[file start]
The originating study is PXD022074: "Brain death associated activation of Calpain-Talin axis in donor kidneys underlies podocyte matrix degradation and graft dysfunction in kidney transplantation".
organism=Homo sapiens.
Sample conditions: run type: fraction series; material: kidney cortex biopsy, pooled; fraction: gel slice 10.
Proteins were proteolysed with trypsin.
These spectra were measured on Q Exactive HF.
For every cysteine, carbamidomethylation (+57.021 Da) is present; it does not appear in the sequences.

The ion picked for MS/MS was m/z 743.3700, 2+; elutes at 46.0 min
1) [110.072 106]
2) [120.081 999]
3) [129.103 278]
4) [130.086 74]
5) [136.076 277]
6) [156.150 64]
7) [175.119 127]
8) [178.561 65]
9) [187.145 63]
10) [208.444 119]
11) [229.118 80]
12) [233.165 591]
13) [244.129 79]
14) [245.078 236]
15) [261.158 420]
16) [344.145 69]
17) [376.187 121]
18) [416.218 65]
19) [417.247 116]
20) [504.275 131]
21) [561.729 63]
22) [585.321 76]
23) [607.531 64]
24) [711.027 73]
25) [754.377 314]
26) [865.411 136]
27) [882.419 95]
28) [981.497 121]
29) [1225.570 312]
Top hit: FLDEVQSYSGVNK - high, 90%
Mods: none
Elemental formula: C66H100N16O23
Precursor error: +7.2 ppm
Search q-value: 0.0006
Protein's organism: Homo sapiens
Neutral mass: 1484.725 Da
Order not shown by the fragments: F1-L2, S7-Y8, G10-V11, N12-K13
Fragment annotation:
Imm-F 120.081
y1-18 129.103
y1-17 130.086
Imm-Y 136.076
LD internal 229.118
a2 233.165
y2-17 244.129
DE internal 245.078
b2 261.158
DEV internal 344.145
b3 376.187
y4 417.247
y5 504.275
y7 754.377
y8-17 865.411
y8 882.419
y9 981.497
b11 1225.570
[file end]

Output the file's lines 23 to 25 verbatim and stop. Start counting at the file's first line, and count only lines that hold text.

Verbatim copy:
16) [344.145 69]
17) [376.187 121]
18) [416.218 65]